Good teams don't let bad teams hang around, and the Steelers have done far too much of that this year.
They often seem to play down to the level of their competition, while seemingly being unable to elevate their level of play when facing a good team. The only games they played this year in which they looked truly good were wins over the Giants and the Redskins. In other words, a team that probably will not be in the playoffs (and who recently got steamrolled by that Ravens), and a rookie quarterback.
There is no way that a team that thinks it has a real chance of winning the Super Bowl loses to a collection of teams whose combined winning percentage is under .500.
You can forgive one bad game. Maybe two.
But when the team is, time and again, losing to teams with no hope of making the playoffs, that team is clearly not one of the best.
Oddly enough, the Steelers are seventh in the league in penalties per game through 15 games. I would have thought that would be worse.
However, they are 26th in penalty yards per game.
The discipline of this team has been beyond bad. It has been laughable. How many drives stalled because of penalties? How many points left un-scored due to penalties? How many games lost?
Their last game was a microcosm of the trend this season, with penalties at the worst possible times, negating big plays or digging themselves into deeper holes than they were already in.
Let's have a look at the penalties in the Bengals game and see what effect they had.
- With the Bengals on their own 23, and facing a 3rd-and-13, Brett Keisel fought his way to QB Andy Dalton and took him down for a one yard loss. The problem was the unsportsmanlike conduct penalty Keisel took when he used his knee to do his signature arrow-shot celebration. (To be honest, I didn't know this was a penalty and couldn't believe it when it was called.) The result was a continuation of the drive for another seven plays. Cincy didn't score, but they very well could have.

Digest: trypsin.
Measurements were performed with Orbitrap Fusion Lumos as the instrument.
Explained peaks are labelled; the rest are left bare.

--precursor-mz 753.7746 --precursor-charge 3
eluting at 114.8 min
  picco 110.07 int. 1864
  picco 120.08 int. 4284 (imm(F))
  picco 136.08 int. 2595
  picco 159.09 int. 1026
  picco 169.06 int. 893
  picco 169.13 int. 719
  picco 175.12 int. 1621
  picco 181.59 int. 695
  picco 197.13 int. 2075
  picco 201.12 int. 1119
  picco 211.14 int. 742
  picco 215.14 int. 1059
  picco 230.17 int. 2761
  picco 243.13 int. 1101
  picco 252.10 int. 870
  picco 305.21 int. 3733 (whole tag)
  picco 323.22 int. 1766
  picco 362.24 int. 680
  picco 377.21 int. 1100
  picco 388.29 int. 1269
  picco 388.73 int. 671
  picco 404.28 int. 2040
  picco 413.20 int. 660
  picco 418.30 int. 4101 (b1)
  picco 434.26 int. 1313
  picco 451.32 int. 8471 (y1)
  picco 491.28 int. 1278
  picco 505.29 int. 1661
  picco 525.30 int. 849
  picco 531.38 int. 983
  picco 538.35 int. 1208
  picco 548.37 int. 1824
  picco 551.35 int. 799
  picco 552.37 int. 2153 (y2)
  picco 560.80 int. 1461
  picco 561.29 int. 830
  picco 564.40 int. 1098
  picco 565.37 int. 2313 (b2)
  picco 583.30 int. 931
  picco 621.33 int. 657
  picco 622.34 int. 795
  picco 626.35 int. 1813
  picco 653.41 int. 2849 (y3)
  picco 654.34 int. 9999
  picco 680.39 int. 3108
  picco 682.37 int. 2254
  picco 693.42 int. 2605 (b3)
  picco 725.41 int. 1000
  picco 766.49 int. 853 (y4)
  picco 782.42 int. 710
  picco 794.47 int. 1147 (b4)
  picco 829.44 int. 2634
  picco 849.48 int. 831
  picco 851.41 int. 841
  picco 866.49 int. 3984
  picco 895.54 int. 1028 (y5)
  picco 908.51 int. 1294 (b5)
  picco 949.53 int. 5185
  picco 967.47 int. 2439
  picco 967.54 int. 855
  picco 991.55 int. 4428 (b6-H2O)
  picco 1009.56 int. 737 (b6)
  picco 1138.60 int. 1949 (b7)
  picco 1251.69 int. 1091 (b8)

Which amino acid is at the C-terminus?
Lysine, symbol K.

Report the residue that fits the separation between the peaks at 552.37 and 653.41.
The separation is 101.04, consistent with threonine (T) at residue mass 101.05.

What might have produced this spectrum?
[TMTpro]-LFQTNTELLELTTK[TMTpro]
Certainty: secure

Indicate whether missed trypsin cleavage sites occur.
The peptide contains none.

- On 2nd-and-10 from their own 31, Jonathan Dwyer rumbled for 12 yards. The problem was that Heath Miller was called for holding, negating a big play. The Steelers would still drive the field and get into field goal range. But then they missed the field goal. (Obviously, I'm not saying Miller's penalty caused the missed field goal. The point is that the penalty negated a very good play.)
- 3rd-and-3 from their own nine, and Max Starks is called for false start. This pushes the Steelers out of a "managable" third down situation, forcing the Steelers to have to throw the ball. Two plays later, the Steelers punted and the Bengals took over in Steelers' territory.
- Ryan Clark delivered a nice stop on Benjarvus Green-Ellis for no gain on 3rd-and-1 from Cincy's 29. Casey Hampton was called for being offside and the drive continued.
These are representative of the bungling we have seen from the Steelers all year; an inability to get out of their own way.
I wrote at the time that the Raiders didn't beat the Steelers; that they beat themselves, and I was blasted for not giving credit where it was due. I'm afraid I stand by my words after watching the Steelers implode over the past seven weeks.
Most of the time this year, the Steelers beat themselves, and their lack of discipline was part of that.
If you thought 2011 was bad for the Steelers and turnovers, wait until you read this.
In 2011, the Steelers were tied for 27th in the league for turnover margin per game at -0.8. They had 1.8 giveaways per game against .09 takeaways per game.